Three people attending Olympics from overseas hospitalised for Covid-19 in Tokyo; one of them discharged

The capital city is in a state of emergency with coronavirus infections at a record high.
The capital city is in a state of emergency with coronavirus infections at a record high.PHOTO: AFP

TOKYO (REUTERS) - Two people attending the Tokyo Olympics from overseas have been hospitalised with Covid-19, a Tokyo 2020 spokesman said on Thursday (July 29), amid concerns the Games will add to the strain on Japan's medical system.

Neither case is serious and a third hospitalised person has been discharged, spokesman Masa Takaya added.

The athletes and other attendees who have flooded into Tokyo from around the world for the July 23 to Aug 8 Games are subject to a strict testing regime to identity and isolate positive cases.

The capital city is in a state of emergency with coronavirus infections at a record high.

Organisers declined to provide further details on the cases, citing privacy concerns. They announced 24 new Games-related Covid-19 infections on Thursday, including three athletes, bringing the total to 193 since July 1.

The disclosure came as Japan's top medical adviser urged the government to send a "clearer, stronger message" about the growing risks from the pandemic, including to the medical system.

Olympic host city Tokyo recorded 3,177 new Covid-19 cases on Wednesday, a second straight daily record high. Nationwide new cases hit 9,570, the health ministry said, topping 9,500 for the first time.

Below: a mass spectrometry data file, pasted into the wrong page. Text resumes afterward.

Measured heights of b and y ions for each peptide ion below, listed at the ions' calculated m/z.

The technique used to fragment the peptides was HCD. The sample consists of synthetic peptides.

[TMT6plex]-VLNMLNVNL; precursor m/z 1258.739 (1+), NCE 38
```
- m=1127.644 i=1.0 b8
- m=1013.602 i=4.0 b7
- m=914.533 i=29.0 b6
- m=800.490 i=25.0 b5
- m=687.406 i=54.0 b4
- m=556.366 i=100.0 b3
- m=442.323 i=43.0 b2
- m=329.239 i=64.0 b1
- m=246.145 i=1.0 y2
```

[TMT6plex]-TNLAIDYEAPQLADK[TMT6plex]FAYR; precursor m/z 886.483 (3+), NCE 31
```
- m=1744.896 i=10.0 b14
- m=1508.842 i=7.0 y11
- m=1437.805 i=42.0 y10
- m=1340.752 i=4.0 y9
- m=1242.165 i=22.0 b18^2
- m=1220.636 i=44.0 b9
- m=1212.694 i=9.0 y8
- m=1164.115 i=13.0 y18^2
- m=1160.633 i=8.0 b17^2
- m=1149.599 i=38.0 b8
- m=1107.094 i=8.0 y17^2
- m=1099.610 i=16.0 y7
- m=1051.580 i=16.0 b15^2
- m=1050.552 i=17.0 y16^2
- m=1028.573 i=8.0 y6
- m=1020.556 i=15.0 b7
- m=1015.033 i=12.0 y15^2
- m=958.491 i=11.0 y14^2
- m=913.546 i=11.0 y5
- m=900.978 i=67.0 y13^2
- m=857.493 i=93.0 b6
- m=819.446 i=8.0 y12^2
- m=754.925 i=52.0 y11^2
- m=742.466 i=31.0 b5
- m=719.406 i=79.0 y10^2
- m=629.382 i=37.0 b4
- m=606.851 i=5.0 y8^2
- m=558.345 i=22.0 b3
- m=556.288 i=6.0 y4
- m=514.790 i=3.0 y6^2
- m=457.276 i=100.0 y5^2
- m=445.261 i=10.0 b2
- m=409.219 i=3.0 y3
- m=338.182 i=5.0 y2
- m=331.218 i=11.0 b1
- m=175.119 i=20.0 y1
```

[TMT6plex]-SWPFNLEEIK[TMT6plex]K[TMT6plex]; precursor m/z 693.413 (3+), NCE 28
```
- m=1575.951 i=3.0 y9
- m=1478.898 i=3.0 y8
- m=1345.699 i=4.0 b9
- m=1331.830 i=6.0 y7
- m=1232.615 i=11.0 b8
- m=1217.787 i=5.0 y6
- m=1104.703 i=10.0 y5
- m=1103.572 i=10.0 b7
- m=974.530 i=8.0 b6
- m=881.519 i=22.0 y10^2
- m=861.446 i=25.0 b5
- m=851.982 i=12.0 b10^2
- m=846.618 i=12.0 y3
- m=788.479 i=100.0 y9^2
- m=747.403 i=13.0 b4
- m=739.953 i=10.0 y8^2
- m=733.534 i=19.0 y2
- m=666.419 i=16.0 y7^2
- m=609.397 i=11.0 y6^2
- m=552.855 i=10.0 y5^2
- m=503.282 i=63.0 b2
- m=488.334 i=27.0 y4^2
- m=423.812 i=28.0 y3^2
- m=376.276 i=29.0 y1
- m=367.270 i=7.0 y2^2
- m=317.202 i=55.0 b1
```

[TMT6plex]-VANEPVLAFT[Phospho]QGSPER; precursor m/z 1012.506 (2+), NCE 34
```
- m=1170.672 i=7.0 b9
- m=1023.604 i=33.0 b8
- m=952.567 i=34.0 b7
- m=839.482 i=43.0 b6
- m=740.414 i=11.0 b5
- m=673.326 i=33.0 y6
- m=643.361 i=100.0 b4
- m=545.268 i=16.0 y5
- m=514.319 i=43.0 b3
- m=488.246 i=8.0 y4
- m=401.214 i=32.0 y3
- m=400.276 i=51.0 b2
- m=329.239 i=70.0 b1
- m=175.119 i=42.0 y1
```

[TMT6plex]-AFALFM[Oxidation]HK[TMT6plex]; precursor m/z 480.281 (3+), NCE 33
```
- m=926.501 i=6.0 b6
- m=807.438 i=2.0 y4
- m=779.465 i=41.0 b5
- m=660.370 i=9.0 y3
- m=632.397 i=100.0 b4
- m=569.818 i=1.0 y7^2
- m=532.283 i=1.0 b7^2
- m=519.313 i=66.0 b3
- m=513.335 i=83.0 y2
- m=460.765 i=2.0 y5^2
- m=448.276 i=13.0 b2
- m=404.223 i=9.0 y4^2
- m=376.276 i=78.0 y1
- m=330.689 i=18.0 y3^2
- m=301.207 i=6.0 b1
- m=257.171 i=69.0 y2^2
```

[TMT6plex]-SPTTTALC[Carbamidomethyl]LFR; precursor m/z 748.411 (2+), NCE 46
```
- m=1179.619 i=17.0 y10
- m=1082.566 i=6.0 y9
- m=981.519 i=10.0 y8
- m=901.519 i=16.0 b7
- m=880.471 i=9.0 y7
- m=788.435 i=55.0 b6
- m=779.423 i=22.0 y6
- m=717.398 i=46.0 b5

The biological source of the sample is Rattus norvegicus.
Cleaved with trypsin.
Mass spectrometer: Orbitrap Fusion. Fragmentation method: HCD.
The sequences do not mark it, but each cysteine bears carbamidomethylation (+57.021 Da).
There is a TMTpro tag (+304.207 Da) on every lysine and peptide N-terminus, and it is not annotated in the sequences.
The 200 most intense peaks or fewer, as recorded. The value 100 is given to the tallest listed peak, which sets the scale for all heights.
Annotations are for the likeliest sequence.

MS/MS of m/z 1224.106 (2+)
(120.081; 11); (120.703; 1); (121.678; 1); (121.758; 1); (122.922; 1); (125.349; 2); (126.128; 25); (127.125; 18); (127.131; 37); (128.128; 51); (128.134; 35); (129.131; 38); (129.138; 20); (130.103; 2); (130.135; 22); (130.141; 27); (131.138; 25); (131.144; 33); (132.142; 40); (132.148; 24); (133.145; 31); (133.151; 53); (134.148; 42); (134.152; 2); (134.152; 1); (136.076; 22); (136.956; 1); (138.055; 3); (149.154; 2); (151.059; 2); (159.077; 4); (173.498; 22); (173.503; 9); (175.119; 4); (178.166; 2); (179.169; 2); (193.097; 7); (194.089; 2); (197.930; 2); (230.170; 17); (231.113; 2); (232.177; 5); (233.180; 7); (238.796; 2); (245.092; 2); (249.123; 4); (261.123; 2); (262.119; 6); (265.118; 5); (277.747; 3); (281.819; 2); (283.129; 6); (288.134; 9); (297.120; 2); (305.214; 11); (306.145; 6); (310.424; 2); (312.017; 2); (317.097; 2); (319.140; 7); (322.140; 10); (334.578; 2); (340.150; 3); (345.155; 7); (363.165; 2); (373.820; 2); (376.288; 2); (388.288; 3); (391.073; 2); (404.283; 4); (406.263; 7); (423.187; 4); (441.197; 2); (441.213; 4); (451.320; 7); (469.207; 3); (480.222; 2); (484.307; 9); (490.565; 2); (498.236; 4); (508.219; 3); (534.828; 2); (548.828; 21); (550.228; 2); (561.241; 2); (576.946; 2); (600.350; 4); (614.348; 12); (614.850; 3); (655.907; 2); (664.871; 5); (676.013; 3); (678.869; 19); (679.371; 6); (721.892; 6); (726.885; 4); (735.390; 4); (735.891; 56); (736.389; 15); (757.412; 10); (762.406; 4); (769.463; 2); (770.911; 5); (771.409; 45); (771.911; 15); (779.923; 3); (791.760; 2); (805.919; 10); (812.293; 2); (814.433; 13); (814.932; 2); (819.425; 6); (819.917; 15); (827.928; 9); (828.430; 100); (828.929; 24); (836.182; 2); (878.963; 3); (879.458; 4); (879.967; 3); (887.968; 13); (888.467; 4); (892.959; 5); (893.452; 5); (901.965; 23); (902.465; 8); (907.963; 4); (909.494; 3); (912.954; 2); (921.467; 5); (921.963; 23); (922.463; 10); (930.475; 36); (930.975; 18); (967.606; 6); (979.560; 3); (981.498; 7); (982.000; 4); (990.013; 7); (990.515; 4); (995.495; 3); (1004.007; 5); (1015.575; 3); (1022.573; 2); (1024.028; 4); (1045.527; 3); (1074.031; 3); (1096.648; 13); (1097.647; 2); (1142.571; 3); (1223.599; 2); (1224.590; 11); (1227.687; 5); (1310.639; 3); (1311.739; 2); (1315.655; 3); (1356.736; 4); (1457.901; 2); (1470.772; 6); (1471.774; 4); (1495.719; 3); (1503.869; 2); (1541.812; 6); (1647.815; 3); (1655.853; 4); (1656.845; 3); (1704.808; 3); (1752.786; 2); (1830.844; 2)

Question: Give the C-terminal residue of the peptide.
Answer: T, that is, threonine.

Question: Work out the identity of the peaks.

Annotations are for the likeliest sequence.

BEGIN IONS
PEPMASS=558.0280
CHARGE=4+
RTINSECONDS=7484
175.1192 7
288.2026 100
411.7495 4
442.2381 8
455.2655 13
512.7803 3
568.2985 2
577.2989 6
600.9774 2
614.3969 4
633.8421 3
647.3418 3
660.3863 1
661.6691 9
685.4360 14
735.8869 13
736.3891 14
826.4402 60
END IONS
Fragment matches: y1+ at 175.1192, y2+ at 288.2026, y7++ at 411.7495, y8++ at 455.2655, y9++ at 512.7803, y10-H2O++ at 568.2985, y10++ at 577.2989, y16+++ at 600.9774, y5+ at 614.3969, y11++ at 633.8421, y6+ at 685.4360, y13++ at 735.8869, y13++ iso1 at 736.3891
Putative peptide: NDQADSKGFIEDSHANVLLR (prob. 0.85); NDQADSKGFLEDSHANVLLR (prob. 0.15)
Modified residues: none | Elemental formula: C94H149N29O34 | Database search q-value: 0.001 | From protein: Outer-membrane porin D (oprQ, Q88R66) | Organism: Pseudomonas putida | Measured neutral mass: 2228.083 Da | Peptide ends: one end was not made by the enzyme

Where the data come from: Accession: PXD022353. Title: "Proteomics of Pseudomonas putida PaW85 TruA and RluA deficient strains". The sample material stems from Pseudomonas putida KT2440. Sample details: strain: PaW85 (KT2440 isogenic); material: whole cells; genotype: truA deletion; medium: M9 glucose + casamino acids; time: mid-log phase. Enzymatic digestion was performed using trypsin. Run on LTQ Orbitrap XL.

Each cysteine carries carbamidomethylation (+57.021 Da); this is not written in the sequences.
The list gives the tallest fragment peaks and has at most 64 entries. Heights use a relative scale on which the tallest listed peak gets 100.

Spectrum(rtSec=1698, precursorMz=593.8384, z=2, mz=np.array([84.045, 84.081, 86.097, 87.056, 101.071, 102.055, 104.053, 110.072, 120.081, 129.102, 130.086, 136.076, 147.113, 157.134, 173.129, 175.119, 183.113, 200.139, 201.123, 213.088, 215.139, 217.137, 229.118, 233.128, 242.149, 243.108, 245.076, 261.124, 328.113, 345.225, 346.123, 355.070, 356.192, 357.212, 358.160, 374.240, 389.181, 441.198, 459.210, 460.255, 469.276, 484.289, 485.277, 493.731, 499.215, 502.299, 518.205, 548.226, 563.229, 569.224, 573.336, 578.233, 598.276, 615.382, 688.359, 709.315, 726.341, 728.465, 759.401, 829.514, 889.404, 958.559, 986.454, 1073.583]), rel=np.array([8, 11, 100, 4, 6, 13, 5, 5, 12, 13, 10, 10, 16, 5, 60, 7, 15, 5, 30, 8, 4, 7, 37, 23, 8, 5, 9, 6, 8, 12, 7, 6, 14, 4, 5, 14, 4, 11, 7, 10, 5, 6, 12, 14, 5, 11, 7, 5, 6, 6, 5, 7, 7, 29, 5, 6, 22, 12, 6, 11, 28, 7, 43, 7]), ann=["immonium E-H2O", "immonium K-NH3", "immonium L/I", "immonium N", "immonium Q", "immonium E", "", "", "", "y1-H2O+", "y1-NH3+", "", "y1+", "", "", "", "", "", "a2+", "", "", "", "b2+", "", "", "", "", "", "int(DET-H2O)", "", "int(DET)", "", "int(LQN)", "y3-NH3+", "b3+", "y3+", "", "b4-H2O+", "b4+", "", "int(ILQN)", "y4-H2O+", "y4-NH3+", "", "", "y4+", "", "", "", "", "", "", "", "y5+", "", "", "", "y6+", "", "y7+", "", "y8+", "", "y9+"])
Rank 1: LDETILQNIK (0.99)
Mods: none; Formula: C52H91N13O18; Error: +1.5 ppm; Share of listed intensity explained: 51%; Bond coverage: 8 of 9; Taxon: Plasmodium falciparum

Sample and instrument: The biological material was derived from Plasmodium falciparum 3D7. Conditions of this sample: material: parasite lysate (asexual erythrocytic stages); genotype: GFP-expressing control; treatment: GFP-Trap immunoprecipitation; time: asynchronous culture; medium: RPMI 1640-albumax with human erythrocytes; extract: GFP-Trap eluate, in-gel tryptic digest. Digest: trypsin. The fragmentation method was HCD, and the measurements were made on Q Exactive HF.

"The biggest crisis is that society does not share a sense of risk," top medical adviser Shigeru Omi told a parliamentary panel. "The numbers (for Tokyo) surpassed 3,000... I want the government to send a stronger, clearer message."

The hospitalisations and infection spike add to worries about the Games, which are taking place under unprecedented conditions, including a ban on spectators at most venues.

The surge also spells trouble for Prime Minister Yoshihide Suga, whose support ratings are at their lowest since he took office last September, ahead of a ruling party leadership race and a general election this year.

Mr Omi said vaccinations would help contain the virus, but many more factors threatened to cause further rises in infections, including the prevalence of the highly transmissible Delta variant, weariness of restrictions, and the Olympics.

Only 26.5 per cent of residents of Japan are fully vaccinated and the roll-out has hit supply snags recently. More than 60 per cent of Tokyo hospital beds available for serious Covid-19 cases were already filled as of Tuesday, city data showed.

Many Japanese have worried the influx of athletes and officials for the Games will add to the surge, while experts have warned that holding the high profile event sends a confusing message about the need to stay home.

Olympic athletes, staff and media must follow strict rules to prevent any spread of the virus from inside an "Olympic bubble".

Tokyo is under its fourth state of emergency set to run through the Olympics, but the mostly voluntary measures have proven less effective than in the past.